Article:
HSE Conference Reveals an Industry Prepared for the Pandemic
The 2020 SPE International Conference and Exhibition on Health, Safety, Environment, and Sustainability initially was planned to be held in Bogota, Colombia. The pandemic forced a last-minute change to virtual, but that did not slow down the networking or free flow of vital information.
The pall of the COVID-19 pandemic has covered the world and colored everything we do. Hit especially hard are in-person gatherings, such as the conferences for which SPE is so well known. Although large conferences now present a risk to attendees, their value—especially that surrounding health, safety, and the environment (HSE)—is perhaps greater than ever. That is why SPE has worked hard to ensure that the flow of information does not stop. Technology has provided an answer, and SPE recently held its first virtual HSE conference.
The 2020 SPE International Conference and Exhibition on Health, Safety, Environment, and Sustainability initially was planned to be held in Bogota, Colombia. The planning had taken nearly 2 years. The pandemic forced a last-minute change to virtual, and, although no one sat together for conference dinners or milled about reception areas searching for the next engaging conversation, attendees did get together and engaging conversations still happened.
“The first highlight is that we held a conference at all,” said Conference General Chairperson Carlos Sarmiento in his closing remarks. “Truly, hats off for all the great qualities that ensured COVID did not daunt the organizers, who barely missed a beat.” Sarmiento pointed out that 28 technical session presented more than 100 papers. This was in addition to six panel sessions and six plenary sessions.
As many are wont to do in times of great distress, much of the conference focused on the future—the future of sustainability, the future of leadership, and the future of the HSE discipline itself. And one key idea from the conference was that the future is arriving quicker these days. This was evident in the thread of shifting leadership that wove through the conference.
During the Leadership and Engagement plenary session, Jennifer Guidry, the vice president for global health, safety, environment, and ESG for Precision Drilling, said, “The really interesting thing is the current state of our world has highlighted the urgency for the rapid emergence of adaptable and sustainable leadership. I intentionally chose the word ‘highlighted’ because this was a shift that was already in progress.”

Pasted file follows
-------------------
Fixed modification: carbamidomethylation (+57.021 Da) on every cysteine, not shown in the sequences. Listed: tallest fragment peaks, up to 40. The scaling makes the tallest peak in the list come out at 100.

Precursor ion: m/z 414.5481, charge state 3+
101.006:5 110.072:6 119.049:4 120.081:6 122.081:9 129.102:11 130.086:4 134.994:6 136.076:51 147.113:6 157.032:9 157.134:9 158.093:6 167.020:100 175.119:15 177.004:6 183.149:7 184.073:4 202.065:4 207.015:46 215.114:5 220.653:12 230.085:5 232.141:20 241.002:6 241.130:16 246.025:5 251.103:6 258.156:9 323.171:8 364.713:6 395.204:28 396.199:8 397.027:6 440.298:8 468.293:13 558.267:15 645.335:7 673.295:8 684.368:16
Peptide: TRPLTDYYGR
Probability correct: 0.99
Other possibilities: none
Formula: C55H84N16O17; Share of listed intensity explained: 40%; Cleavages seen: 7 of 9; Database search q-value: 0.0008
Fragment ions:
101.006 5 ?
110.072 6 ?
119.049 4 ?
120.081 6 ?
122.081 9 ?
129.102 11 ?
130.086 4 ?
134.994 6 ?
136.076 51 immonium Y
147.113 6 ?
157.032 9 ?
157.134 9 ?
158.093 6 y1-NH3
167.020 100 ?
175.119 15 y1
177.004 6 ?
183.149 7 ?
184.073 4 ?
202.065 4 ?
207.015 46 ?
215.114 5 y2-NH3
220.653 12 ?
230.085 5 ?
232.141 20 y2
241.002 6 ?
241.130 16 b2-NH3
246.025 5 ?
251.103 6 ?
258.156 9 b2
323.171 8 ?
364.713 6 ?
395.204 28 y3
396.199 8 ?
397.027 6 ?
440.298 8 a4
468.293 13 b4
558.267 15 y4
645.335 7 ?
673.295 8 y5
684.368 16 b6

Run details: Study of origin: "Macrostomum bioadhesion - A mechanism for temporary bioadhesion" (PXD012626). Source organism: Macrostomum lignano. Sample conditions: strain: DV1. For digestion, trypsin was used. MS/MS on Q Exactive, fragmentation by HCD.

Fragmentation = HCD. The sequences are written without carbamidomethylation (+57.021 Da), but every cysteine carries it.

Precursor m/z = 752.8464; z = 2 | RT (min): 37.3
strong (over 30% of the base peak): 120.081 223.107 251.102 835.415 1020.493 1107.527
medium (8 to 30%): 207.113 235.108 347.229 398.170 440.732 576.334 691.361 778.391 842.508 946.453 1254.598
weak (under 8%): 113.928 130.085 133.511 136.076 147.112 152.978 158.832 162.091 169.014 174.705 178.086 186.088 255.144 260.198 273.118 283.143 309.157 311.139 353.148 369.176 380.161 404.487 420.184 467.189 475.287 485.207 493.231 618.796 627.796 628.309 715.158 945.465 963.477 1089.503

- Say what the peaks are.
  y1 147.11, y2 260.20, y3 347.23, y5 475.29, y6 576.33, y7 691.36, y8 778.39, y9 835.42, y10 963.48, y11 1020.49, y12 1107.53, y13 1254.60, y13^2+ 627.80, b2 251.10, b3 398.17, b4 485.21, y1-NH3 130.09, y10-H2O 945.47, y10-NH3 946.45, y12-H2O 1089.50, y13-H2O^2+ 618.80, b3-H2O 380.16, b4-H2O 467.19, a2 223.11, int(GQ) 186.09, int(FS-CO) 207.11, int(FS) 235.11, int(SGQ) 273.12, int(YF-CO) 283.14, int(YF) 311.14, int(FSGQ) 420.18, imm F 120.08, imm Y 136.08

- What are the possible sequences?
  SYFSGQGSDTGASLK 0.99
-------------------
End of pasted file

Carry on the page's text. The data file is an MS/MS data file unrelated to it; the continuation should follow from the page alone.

Sarmiento pointed out that the topic of leadership was key to several plenary, panel, and technical sessions, praising “leadership that is mindful, that generates trust, that is generative and produces safe working conditions and operations that are as conscious of their impacts as their results, individuals who value humility yet strive for excellence.”
The worldwide aspect of the industry has meant that communication across vast distances has always been important. Now, the pandemic has brought a new dimension to that importance. Many discussions at the conference revolved around the rapid acceptance of advancing distance communication, the technology used to carry the conference in the first place.
“We thought our engagement ambitions might be sacrificed in the virtual context,” Sarmiento said. “But, no. Actually, I’m wondering if we didn’t generate more engagement thanks to the technology of the virtual platform. … It seems to me the virtual context enabled a level of feistiness in our exchanges that we don’t always see. There was professional respect and trust, there was willingness to disagree, there was the humility to change one’s view. That’s engaging.”
The ability to boost distance communication quickly has served the oil and gas industry well during a pandemic that hit the world hard and caught it mostly unprepared. So, too, has the industry’s past of handling risk.
David Payne, vice president for health, environment, and safety for Chevron, said, “One of the things that I think has served us really well and has really served the international HSE community is our ability to use the tools and terminology we’ve used for safety for decades to apply to the COVID-19 crisis. You talk in terms of safeguards. You talk in terms of risk management. … By talking in terms our employees are used to hearing, it gives them some comfort as we go through this process.”
Program Committee cochairperson Johana Dunlop said that base of HSE and sustainability makes her feel fortunate to be working in the oil and gas industry during the current pandemic. “That’s where my sense of security comes from,” she said, “from the amazing medical and health practitioners working for the industry, the very early recognition that we were facing a pandemic, the quality of the advice, the constant vigilance and willingness to learn and adapt.” She added that those qualities of the industry make her, “and by extension my family, feel more secure and knowledgeable.”
No matter how prepared one may be, however, more can always be done. “We, as an industry, are good at managing risks,” said Olav Skar, director of health, safety, security, and wells with the International Association of Oil and Gas Producers. “We have systems and tools, and we are used to implementing them. For COVID-19, though, the risk mitigations available to us are weak. They’re not well understood and often rely on individual behaviors.”
As the industry strives to be safer and more sustainable, to adapt to new dangers and challenges, the international HSE conference reminded that an army of professionals has been and continues to work toward that goal. “If there’s one thing this pandemic has taught us,” said Terri Willis, vice president for global quality and HSE at John Crane, “it is the value of the [HSE] function. So, be proud of the work you have done to manage your organizations through this crisis.”